November 22, 1995
Web posted at: 6:30 a.m. EST (1130 GMT)
From Correspondent May Lee
TOKYO (CNN) -- Senior foreign affairs and defense officials from Japan and the United States are beginning to try to smooth over relations strained by the rape of a 12-year-old girl in Okinawa, allegedly at the hands of three American servicemen. But some Okinawan landowners are refusing to extend the leases on some U.S. military bases.
One-fifth of the island is taken up by U.S. facilities. Of the nearly 3,000 landowners whose leases are due to expire in the next two years, 35 owners are refusing to renew.
Japanese Prime Minister Tomiichi Murayama said he will take legal action to force resistant property owners on Okinawa to renew the leases--a move that's likely to cause more waves on Okinawa.
Okinawans were outraged by the prime minister's decision. "If the Japanese government signs the leases, the Okinawa government will continue demanding that the reconfiguration and reduction of bases in Okinawa is a must," said Okinawa Gov. Masahide Ota. (120K AIFF sound or 120K WAV sound)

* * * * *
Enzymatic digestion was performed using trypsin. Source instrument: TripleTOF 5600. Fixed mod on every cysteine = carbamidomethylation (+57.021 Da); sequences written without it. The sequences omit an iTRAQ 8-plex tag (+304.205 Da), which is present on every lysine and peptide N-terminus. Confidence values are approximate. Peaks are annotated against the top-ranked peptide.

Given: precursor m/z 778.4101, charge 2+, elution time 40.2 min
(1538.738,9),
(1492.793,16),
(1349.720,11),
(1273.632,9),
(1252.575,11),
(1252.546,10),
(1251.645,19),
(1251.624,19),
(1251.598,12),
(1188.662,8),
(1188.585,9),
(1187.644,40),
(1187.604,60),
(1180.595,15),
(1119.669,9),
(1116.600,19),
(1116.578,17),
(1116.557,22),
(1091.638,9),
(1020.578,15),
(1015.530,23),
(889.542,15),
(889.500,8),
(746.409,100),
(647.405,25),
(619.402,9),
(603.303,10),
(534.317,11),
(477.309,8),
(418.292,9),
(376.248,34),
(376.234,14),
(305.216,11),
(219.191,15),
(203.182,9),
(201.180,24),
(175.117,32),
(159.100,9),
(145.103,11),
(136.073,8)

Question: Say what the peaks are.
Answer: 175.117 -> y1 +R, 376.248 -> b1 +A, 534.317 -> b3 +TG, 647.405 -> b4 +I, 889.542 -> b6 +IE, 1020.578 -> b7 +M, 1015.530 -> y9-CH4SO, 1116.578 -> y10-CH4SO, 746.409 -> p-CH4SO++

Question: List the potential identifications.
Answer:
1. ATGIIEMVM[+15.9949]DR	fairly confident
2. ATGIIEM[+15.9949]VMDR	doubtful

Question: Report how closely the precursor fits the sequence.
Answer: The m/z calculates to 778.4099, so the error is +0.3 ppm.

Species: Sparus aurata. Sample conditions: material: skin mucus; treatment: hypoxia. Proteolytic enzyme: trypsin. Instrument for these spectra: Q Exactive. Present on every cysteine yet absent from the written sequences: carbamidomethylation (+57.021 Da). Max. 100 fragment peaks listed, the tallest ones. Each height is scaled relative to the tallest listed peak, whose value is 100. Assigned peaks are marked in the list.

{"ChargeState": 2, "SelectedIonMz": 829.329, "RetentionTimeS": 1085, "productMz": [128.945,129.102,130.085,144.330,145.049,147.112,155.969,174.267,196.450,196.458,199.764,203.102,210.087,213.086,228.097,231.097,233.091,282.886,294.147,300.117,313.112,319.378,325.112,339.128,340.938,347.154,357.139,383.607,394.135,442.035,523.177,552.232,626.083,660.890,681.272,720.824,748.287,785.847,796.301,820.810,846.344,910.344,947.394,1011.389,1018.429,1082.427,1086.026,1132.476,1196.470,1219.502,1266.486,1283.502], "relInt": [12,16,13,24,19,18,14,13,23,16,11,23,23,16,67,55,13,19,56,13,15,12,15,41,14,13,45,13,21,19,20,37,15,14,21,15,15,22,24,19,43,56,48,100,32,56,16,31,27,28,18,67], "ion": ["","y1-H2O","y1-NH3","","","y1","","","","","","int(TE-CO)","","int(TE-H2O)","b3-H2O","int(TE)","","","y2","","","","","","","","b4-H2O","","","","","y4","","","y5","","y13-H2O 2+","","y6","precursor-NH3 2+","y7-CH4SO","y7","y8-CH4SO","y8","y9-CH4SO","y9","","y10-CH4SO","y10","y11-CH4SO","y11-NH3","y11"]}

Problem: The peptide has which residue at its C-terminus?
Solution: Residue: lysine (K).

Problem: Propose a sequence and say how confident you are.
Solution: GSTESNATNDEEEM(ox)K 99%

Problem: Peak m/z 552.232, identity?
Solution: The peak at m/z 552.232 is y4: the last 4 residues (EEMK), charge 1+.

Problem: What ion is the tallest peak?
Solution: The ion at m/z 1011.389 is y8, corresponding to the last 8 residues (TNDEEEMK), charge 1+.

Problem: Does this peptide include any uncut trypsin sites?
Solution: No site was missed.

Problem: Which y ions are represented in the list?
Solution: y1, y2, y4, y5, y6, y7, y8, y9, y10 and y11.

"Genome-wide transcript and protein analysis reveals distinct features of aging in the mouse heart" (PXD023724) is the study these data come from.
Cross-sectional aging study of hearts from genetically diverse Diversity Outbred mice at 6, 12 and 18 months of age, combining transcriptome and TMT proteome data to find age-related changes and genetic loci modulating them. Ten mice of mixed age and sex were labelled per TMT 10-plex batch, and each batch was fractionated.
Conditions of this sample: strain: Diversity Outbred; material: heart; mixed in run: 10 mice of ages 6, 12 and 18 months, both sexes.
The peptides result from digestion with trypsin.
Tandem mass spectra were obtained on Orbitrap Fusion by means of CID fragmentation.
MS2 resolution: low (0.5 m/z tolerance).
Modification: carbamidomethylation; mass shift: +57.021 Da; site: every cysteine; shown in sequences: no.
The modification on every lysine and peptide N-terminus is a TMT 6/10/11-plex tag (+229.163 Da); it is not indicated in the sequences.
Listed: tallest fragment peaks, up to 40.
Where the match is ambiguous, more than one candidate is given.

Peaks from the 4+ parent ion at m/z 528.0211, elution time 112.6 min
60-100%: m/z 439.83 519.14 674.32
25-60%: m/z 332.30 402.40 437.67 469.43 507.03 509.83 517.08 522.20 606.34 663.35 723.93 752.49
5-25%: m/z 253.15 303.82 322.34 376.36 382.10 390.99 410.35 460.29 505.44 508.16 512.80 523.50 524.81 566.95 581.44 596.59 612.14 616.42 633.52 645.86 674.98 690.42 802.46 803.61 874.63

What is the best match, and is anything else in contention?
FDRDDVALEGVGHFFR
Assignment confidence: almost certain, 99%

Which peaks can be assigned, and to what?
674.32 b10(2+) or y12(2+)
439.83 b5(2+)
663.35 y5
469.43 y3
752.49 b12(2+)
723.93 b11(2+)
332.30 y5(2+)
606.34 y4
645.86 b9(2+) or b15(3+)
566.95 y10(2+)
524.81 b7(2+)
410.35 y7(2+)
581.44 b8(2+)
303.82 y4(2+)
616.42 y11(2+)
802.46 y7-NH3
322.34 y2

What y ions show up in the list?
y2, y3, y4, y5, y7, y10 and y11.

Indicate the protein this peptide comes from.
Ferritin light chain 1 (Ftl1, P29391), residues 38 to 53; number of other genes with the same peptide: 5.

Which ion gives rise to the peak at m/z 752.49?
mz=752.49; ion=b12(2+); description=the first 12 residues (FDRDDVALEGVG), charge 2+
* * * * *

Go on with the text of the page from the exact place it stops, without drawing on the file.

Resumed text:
Defense expert Masashi Nishihara said the Japanese government could ease some of the friction in Okinawa if it did more to educate and inform. "The prime minister has never made a clear statement to lead the public, stressing the importance of Japan's security relations. I think that could have been done. It's more the Japanese government that has to do harder work than American government, in that sense." (83K AIFF sound or 83K WAV sound)
Vice President Al Gore and Murayama agreed Sunday to set up the joint panel to thrash out a blueprint for reducing U.S. bases in Okinawa, 1,000 miles south of Tokyo.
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